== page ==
Theory and applications of artificial immune systems

Xiao-Zhi Gao, Mo-Yuen Chow, David Pelta, Jon Timmis
2010 Neural computing & applications (Print)  
For many years, biology has served as inspiration for the development of novel solutions to computer science and engineering problems. One of the more recent developments in this area is the use of the immune system as inspiration to solve such problems. The area of artificial immune systems (AIS) arose from the inter-disciplinary workings of immunologists and computer scientists to develop solutions to such problems as distributed control and computer security. The field has developed
more » ... ntly over the recent years, with the development of solutions to a wide variety of problems ranging from document analysis, optimization, dynamic error detection, intrusion detection, robot control and bioinformatics. Within the AIS, there are common, well-understood algorithms, based on specific aspects of immunology. Clonal selection algorithms are the most widely employed and take their inspiration from how cells of the adaptive immune system (specifically, cells called B cell) interact with 'antigen' (something that causes an immune response) and then undergo a process of cloning, mutation and selection. This process has some similarities with the basic concept of evolution, and it is no surprise that the algorithms inspired by clonal selection have much in common with well-known evolutionary algorithms and have been applied in a similar manner. Negative selection algorithms, based on how immune cells (known as T cells) are matured in a gland called the thymus, are also very popular. This process allows for the filtering of non-reactive cells in the immune system and has been used as inspiration for building computer security systems, where there is some knowledge of what normal or self is. Finally, immune network algorithms are based on a theory regarding how immune cells (in this case B cells) are maintained as memory in the immune system over time. These B cells interact with each other in a stimulatory and inhibitory way to maintain the memory. This has been used as a metaphor to create dynamic learning algorithms and optimization methods. The special issue on the AIS is dedicated to the latest work in the theory and applications in this exciting area. Our aim is to provide several case studies of the AIS in solving typical real-world problems. After a detailed review process, a total of three papers were selected for this special issue. The first paper entitled 'An immune-inspired multiobjective approach to the reconstruction of phylogenetic trees' by Guilherme P. Coelho, Ana Estela A. da Silva, and Fernando J. Von Zuben proposes a new multi-objective optimization technique, namely omni-aiNet, in the reconstruction of phylogenetic trees. This work is based on the immune network metaphor. The phylogenetic trees are often used to represent the relationship among different species, whose construction can be considered as a difficult multi-objective optimization problem of simultaneously minimizing two criteria: minimum evolution and meansquared error. In this paper, the immune algorithm is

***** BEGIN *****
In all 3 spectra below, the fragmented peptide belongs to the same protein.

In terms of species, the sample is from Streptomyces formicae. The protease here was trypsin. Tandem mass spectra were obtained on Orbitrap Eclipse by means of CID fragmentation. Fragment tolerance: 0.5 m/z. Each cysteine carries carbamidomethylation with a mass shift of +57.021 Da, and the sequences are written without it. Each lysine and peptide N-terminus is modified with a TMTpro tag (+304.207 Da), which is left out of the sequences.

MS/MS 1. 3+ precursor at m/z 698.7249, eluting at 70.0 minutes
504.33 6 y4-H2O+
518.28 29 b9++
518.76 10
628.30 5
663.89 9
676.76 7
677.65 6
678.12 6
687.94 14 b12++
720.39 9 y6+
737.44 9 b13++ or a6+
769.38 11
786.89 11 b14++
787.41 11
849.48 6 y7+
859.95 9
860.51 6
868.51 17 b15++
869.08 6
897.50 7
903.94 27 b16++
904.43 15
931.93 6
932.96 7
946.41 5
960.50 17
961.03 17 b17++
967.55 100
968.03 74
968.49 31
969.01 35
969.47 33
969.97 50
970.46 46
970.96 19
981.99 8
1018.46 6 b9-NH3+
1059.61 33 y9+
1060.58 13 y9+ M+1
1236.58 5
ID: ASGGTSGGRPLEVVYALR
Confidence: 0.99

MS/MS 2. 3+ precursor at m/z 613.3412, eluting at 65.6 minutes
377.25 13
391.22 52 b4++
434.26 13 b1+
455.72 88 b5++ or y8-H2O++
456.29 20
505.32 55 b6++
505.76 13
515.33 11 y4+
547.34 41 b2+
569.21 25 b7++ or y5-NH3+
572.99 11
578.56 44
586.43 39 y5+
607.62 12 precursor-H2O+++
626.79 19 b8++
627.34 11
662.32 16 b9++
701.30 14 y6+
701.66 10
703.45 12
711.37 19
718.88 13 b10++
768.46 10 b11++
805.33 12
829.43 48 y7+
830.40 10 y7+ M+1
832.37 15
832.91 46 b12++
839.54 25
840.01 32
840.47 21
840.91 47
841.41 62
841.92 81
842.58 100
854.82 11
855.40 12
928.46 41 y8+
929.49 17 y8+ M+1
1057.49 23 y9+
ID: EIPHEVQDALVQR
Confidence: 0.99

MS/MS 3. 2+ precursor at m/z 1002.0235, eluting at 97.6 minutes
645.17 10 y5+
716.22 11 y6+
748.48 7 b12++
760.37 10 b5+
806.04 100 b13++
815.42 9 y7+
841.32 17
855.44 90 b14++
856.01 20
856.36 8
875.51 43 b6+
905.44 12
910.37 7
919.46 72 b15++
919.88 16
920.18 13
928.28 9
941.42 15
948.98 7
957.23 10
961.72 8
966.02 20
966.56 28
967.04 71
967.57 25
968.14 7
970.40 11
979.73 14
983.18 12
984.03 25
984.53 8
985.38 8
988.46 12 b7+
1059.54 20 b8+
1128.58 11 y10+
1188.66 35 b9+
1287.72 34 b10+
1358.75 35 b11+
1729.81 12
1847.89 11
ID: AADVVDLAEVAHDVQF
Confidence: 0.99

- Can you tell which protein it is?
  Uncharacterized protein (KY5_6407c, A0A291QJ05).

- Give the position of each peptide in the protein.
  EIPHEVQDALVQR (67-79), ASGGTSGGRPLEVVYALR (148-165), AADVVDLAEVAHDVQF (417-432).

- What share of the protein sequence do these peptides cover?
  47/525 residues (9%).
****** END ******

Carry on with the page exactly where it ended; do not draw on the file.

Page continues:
doi:10.1007/s00521-010-0388-2 fatcat:qmbakpljvrc75l5p3ehw2557t4